Electric vehicles drive demand

According to Mr Griffin, about 3.5 million tonnes of lithium carbonate equivalent will be required annually by 2030 for use in electric vehicles alone, with about 50 million EVs anticipated to be on the world’s roads.

He pointed out this demand is underpinned by legislative requirements in the EV space, which require all or most vehicles on the road to be electric by 2030 in numerous countries throughout Europe and China.

Mr McCracken added that McKinsey’s latest research reveals that EV demand will “significantly ramp up” between now and 2025.

“This is a trend we see fuelled by a continuous decline in battery costs and higher energy density,” he said.

Energy storage and electronics pressure industry further

In addition to EV driven demand, the industry will be pressured for more lithium as energy storage and electronic products sectors also continue to grow.

When looking at meeting these global lithium requirements, Mr Griffin said current mining and planned projects and expansions will not meet consumption needs longer term.

He pointed out that 200,000tpa of lithium is currently produced and output from these mines will dwindle as they mature.

“New mines targeting lower grades can fill demand gaps, but alternative sources of lithium may prove more attractive as genuine supply shortages put pressure on conventional production.”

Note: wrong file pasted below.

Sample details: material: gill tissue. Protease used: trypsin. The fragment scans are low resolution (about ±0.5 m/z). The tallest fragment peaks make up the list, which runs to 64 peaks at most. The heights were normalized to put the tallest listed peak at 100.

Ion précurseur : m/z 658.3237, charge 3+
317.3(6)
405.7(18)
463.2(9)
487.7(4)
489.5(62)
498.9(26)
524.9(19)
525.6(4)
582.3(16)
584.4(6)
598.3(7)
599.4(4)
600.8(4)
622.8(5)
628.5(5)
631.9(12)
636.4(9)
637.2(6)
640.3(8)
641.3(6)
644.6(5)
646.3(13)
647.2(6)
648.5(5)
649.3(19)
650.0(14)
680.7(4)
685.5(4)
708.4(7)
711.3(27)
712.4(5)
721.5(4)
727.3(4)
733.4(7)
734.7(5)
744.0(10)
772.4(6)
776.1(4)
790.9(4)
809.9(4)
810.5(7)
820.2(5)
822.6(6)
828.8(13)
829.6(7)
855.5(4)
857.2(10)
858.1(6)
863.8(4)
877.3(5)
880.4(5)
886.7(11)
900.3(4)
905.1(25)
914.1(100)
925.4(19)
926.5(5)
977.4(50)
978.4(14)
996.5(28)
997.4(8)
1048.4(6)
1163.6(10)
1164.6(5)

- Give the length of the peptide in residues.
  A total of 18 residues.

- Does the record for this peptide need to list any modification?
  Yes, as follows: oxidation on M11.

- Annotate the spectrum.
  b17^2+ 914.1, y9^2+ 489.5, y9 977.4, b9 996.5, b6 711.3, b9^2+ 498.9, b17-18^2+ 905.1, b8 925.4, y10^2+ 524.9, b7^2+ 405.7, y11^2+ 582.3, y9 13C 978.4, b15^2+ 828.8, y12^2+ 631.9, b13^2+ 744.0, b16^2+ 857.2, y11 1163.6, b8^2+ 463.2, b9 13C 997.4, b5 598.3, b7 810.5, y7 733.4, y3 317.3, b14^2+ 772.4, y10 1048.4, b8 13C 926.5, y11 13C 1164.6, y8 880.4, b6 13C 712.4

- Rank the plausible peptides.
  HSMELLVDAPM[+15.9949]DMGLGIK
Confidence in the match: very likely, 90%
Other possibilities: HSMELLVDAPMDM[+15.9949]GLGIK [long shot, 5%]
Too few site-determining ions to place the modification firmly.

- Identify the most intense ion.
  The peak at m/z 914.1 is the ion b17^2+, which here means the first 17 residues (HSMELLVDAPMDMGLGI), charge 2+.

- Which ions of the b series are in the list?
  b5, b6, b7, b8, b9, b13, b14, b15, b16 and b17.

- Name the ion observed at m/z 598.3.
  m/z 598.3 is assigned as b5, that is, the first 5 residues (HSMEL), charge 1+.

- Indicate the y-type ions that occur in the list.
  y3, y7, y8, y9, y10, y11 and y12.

Lithium Australia plans to help fill this gap with its battery recycling and proprietary processing technologies that allow the company to develop lithium chemicals from materials generally deemed as waste including spent batteries, lithium mine tailings and other lithium minerals including lepidolite and petalite.

Meanwhile, lithium brine explorer BMG is about to commence drilling at its joint venture in in Northern Chile, with Mr McCracken pointing out and brine operations offer “several advantages” over hard rock including reduced development times and costs.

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California has the biggest legal marijuana market in the world, despite black market

California is on track to post a record $3.1 billion in licensed cannabis sales this year, solidifying its status as the largest legal marijuana market in the world, according to a study released Thursday by financial analysts who advise the industry.

Legal sales are up significantly from an approximate $2.5 billion in 2018, the first year of licensed cannabis sales in California, according to the analysis by sales-tracking firms Arcview Market Research and BDS Analytics. After a rocky start in 2018, retailers that have survived California’s tough licensing, testing and packaging regulations are “battle hardened” and stronger because of an influx of investment that has allowed them to take advantage of the state’s large population and pent-up demand for legal products, said Tom Adams, managing director and principal analyst for BDS Analytics.

“Any market in the world would be ecstatic about a 23% growth rate,” Adams said. “That is fabulous for any industry to have that kind of growth.’’